A research team from the Universities of Swansea and Cardiff, Wales, have recently published a meta-analysis that investigates the relationship between facial scarring and anxiety and depression (Gibson et al, 2018). My own review published back in 2001 (Thompson & Kent, 2001) unsurprisingly reported that people living with a ‘disfigurement’ were at risk of developing a variety of forms of psychological distress, however, our review brought to the fore the fact that there were dramatic differences in adjustment between individuals. This suggested that there was no simple relationship between the severity of the physical condition and psychological wellbeing. We speculated that this individual variation in adjustment was likely to be based on differences not only in cognitive processes (such as interpretation biases), but also differences in interactional experience with others, and that the interaction between psychosocial factors had not been adequately examined in this field.
Over the last decade or so the term disfigurement has largely fallen out of use in favour of terms such as ‘visible difference’. This change in usage of terms rightly recognises the negative connotations which can be associated with any word containing ‘dis’ (as it risks being perceived as being ‘disrespectful’). That said the leading charity for people with a ‘visible difference’, Changing Faces, continues to use the term as a short hand descriptor for a range of conditions that can affect appearance and also because it is used within the UK Equality Act (2010). Changing Faces advocate that it is always preferable to use a specific term that matches the condition or cause of the visible difference, and in the meta-analysis I’m about to discuss the authors (Gibson et al., 2018) focused on scarring largely caused by assaults or burn injuries.
In this systematic review an appropriate protocol was placed on a registry. The literature search used a good number of databases and google scholar was also used in an attempt to look at the grey literature.
Only quantitative studies using a “scoring system” for anxiety and depression were included. Following ‘data’ extraction each study was assessed for bias in line with standard reviewing practice. The method of statistical analysis was largely commensurate with recognised standards for performing meta-analyses.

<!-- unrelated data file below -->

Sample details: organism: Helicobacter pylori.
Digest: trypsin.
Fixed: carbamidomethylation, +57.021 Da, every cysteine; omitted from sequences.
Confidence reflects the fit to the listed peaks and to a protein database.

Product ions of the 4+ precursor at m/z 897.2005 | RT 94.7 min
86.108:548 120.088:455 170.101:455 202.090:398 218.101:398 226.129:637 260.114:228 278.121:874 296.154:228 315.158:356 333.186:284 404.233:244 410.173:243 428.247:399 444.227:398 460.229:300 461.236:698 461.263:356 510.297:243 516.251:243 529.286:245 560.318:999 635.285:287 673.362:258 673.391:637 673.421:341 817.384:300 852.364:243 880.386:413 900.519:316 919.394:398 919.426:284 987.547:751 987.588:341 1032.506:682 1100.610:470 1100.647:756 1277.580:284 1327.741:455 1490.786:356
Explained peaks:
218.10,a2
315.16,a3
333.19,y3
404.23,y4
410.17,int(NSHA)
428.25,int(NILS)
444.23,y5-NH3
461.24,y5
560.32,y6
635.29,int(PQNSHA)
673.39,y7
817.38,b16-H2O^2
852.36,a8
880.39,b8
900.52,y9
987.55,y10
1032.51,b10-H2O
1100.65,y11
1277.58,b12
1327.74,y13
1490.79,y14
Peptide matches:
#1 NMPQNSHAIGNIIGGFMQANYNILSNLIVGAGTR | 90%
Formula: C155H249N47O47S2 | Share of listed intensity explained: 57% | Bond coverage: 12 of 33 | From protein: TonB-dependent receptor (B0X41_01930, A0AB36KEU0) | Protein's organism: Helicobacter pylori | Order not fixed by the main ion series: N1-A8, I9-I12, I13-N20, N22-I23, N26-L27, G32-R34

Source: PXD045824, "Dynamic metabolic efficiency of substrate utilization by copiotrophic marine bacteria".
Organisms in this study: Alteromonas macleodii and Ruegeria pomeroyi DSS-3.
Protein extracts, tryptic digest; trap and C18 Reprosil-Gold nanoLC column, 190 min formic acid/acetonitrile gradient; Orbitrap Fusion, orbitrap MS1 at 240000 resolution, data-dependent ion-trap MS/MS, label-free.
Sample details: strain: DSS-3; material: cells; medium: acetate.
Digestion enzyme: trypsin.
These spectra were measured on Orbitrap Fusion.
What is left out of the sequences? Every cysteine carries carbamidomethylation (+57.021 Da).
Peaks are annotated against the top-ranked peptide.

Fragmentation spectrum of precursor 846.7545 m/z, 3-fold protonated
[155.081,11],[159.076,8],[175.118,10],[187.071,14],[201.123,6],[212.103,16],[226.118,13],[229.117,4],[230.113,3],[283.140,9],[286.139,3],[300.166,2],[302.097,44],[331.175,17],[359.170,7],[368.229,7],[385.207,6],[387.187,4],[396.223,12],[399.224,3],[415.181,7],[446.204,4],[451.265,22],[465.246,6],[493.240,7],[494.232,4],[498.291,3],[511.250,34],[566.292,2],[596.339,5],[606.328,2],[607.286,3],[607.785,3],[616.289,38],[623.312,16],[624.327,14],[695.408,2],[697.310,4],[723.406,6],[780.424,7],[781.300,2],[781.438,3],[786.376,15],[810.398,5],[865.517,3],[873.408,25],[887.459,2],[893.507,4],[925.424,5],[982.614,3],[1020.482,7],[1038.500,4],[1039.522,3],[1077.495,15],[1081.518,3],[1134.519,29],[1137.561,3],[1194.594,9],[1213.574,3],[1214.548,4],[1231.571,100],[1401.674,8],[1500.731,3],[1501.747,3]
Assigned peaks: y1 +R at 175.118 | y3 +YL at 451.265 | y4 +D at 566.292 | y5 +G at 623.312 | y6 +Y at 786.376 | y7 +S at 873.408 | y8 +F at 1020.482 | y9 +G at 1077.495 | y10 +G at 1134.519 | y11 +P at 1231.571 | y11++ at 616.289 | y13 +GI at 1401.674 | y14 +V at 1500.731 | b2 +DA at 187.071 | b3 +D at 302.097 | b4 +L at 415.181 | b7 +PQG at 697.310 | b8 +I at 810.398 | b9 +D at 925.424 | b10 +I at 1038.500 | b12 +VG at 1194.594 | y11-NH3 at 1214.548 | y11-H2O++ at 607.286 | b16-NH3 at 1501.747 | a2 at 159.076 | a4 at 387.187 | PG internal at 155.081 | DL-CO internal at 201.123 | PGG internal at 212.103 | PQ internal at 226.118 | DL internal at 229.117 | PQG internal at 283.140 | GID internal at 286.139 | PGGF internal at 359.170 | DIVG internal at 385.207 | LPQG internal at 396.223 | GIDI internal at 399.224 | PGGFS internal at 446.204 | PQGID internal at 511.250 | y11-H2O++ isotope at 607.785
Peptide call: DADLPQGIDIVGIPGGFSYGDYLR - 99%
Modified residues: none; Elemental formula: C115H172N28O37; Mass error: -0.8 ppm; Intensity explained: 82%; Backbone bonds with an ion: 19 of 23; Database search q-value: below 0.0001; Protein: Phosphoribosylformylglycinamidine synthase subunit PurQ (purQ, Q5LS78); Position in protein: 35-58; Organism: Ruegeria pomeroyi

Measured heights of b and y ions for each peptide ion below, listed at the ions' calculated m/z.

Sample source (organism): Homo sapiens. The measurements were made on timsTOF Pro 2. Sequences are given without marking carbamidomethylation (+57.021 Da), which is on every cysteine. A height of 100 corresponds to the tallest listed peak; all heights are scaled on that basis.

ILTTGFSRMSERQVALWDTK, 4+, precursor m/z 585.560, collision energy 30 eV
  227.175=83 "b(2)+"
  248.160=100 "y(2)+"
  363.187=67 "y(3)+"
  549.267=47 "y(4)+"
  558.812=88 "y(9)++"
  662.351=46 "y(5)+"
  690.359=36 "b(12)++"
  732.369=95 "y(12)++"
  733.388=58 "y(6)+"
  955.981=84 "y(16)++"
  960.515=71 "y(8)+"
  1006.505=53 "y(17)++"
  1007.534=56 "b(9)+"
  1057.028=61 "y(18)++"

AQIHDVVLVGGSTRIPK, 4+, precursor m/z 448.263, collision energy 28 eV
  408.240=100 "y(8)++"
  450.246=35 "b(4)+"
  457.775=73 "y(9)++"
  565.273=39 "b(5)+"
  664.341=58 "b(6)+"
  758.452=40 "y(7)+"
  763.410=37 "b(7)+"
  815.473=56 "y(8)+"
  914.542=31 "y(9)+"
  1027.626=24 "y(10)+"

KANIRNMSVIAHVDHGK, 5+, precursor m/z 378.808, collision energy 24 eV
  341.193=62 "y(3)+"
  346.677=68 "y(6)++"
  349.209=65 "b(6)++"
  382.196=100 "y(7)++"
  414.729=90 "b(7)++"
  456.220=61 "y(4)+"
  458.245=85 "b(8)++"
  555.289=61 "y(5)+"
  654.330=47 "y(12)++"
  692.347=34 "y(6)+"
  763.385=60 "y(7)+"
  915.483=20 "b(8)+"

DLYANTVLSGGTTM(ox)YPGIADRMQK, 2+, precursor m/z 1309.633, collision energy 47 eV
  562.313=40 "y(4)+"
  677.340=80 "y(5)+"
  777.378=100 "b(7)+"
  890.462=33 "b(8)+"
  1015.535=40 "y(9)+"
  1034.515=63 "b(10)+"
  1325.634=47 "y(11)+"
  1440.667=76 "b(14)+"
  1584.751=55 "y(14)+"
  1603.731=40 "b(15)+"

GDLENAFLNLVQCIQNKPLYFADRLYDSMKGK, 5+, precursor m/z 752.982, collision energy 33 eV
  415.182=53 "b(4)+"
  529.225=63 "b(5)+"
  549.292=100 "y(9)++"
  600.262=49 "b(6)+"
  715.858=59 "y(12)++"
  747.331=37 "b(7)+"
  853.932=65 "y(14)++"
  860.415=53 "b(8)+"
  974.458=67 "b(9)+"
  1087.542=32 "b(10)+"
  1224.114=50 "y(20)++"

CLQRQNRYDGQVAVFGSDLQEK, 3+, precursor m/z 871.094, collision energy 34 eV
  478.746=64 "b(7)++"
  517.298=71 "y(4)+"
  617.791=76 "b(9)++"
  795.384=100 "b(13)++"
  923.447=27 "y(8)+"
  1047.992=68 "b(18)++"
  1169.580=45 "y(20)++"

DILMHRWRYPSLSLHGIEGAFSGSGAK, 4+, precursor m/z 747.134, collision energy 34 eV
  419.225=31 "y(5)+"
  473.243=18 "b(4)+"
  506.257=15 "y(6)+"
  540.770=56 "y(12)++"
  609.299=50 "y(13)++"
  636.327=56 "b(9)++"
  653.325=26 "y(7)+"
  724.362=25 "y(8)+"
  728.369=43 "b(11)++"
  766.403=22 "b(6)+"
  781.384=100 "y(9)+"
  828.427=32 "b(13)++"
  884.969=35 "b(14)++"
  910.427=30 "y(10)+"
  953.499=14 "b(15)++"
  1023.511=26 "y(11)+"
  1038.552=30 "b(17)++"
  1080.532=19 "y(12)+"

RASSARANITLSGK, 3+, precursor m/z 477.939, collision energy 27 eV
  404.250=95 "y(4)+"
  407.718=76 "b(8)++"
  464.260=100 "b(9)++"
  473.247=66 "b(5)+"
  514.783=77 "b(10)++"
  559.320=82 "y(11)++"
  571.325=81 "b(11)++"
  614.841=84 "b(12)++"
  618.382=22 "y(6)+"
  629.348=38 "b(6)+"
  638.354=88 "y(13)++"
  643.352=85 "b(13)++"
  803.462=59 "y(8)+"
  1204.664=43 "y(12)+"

Gibson et al. found only 21 studies conducted between 1996-2016 (with a total of over 2,000 participants). All of the studies had recruited outpatients as participants. Over half of the studies were carried out in Europe with relatively few from low to middle income countries.
Fifteen studies examined the prevalence of depression and 13 focused on both anxiety and depression. The majority of the studies were longitudinal and the remaining cross-sectional studies had a second time point. However, the longest follow-up (in just one study) was twelve months.
The studies found had used a range of methods for assessing anxiety and depression with the majority having used the Hospital and Anxiety and Depression scale. This measure has come in for some criticism over recent years and in any event as with the majority of other self-report measures used, it is unable to reliably assess for the presence of clinical disorders or differentiate between different types of depression and anxiety.
The authors found using a random effects model, that the weighted pooled prevalence of:
- Anxiety was 26.1% (95% CI 17.9% to 36.3%)
- Depression was 21.4% (95% CI 15.4% to 29.0%).
They also found that in general there was an improvement or stasis in symptoms of both anxiety and depression over time. Commensurate with existing studies they found equivocal findings in relation to the relationship between scar severity and anxiety and depression.
In terms of associations with other factors, the authors reported that scar related distress did not appear related to social support or age, but did appear to be related to:
- Female gender (anxiety only),
- Past psychological history (depression only),
- Assault/violence as causation.